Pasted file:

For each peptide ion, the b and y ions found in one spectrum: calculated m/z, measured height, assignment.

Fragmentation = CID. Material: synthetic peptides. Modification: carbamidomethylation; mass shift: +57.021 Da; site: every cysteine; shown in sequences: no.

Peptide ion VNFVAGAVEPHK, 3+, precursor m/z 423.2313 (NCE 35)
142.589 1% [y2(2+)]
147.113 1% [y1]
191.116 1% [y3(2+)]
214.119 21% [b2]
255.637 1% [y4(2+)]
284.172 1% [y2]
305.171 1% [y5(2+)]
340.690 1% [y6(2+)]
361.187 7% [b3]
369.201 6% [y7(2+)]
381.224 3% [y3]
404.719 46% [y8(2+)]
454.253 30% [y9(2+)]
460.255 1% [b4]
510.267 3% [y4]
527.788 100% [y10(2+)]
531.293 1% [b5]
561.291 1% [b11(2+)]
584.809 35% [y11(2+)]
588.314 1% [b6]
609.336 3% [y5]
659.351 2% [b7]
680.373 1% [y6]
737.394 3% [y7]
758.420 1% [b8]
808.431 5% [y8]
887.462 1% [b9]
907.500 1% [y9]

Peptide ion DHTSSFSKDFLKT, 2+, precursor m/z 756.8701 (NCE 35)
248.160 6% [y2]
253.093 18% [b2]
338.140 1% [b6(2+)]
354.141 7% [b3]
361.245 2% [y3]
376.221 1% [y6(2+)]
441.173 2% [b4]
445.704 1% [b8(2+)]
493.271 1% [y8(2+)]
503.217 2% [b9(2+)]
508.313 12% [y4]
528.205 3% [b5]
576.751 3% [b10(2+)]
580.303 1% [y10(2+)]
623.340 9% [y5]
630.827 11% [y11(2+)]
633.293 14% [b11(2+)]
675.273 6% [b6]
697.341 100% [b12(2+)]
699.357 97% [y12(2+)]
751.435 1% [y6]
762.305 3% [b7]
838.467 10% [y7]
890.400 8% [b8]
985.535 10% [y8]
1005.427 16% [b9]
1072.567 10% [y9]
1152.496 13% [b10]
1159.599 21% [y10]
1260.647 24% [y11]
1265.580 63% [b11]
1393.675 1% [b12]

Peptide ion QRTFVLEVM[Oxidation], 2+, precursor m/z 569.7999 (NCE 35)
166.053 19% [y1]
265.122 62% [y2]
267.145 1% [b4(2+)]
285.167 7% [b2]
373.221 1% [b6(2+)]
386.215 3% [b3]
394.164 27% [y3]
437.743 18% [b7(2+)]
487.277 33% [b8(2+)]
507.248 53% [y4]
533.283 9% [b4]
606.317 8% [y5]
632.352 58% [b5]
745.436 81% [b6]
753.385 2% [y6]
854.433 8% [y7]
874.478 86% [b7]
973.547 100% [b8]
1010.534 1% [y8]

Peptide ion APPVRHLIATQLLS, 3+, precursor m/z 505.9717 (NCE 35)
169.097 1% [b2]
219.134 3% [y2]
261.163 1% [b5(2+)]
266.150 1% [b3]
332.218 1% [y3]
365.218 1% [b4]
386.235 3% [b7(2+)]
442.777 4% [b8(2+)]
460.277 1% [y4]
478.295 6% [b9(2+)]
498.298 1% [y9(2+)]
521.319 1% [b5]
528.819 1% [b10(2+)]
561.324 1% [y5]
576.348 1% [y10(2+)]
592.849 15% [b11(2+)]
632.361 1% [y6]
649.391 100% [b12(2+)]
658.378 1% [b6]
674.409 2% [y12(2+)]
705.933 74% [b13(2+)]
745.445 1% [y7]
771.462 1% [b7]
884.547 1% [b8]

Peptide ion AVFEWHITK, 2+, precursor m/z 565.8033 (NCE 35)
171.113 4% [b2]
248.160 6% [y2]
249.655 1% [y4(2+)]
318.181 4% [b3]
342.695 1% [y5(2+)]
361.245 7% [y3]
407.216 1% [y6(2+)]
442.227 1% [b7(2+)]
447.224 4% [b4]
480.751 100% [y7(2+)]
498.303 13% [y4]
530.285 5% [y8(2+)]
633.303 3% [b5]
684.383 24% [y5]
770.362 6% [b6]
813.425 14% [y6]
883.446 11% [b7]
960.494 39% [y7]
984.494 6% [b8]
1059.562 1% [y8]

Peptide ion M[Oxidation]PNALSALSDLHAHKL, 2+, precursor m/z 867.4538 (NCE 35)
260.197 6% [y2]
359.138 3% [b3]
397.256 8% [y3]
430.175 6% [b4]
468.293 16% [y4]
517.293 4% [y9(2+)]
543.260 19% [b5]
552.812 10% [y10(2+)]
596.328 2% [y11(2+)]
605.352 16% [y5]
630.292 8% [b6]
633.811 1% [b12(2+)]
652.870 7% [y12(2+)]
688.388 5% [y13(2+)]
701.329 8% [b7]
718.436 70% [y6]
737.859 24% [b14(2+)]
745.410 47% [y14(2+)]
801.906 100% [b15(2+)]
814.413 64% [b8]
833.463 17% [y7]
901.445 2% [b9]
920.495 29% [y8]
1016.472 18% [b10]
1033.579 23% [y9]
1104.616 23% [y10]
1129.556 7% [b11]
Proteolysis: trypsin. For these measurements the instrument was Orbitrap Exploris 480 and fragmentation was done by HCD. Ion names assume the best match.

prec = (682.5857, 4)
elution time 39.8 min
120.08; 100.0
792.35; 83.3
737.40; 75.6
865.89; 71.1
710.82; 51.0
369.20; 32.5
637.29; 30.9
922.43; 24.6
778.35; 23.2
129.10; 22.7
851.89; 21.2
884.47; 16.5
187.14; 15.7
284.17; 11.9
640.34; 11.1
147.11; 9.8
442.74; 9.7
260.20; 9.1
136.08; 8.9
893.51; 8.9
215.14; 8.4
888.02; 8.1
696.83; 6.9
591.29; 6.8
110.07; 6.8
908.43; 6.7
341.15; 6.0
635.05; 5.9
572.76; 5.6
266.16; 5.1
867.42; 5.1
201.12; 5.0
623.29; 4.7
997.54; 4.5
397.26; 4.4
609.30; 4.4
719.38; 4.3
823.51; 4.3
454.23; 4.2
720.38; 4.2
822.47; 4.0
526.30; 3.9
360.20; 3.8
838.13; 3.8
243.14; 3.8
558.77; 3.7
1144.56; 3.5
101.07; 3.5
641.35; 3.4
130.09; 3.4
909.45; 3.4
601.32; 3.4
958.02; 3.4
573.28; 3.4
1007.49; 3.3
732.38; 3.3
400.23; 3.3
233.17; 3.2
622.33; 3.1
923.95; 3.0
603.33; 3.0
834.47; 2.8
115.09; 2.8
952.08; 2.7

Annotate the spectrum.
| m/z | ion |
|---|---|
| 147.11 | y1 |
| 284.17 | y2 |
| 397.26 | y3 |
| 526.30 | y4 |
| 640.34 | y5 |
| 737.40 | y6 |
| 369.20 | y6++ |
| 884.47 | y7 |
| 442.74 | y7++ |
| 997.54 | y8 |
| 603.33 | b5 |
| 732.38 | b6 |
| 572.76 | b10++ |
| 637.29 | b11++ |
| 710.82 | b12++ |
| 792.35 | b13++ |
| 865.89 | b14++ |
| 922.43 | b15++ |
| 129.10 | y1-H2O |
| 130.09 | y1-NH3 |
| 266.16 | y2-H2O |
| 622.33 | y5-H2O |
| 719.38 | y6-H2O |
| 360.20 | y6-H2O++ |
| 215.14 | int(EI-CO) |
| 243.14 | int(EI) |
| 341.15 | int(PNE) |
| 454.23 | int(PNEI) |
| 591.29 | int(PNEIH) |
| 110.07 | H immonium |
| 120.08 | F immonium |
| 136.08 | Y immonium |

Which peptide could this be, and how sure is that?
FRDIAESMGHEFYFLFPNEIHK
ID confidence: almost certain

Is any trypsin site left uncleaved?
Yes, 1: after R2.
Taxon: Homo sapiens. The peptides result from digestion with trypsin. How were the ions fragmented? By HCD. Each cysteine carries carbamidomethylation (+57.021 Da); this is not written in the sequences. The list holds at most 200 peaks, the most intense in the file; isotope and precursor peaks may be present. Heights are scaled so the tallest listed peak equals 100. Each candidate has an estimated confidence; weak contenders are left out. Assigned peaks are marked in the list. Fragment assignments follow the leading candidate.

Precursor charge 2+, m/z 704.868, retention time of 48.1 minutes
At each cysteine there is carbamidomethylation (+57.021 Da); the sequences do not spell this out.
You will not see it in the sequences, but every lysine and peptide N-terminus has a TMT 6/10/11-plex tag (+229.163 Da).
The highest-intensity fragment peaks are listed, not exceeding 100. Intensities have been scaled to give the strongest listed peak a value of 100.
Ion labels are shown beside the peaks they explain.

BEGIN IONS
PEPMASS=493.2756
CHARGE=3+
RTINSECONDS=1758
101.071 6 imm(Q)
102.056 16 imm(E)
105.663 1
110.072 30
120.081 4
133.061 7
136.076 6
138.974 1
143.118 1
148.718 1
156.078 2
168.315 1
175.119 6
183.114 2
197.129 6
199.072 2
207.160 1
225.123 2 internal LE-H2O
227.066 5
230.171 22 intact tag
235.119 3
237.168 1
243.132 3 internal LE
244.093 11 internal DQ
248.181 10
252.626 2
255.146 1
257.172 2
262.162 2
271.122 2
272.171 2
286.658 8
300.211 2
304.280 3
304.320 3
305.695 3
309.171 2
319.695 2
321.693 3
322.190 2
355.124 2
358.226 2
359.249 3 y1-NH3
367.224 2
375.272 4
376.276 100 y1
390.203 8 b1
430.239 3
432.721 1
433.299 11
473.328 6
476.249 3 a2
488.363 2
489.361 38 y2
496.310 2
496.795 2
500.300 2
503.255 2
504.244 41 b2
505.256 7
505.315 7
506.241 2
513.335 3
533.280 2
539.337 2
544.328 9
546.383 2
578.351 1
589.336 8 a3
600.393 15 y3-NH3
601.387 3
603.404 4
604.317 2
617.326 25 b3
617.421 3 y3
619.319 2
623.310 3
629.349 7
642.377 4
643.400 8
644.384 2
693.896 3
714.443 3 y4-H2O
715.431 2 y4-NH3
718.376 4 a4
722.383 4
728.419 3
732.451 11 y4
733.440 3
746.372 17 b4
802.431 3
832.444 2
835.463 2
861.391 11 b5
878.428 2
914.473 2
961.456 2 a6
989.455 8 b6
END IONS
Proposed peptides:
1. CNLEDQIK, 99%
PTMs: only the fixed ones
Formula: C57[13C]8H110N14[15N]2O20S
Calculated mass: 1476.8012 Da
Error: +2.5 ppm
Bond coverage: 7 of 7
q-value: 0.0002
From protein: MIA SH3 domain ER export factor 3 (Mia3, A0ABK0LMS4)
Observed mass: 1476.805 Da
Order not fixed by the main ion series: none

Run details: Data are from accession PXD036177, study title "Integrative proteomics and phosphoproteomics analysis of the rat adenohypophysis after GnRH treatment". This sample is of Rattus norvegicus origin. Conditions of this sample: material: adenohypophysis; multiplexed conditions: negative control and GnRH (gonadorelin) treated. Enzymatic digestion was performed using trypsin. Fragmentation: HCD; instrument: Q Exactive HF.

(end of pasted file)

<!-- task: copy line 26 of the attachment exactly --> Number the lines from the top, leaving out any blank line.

680.373 1% [y6]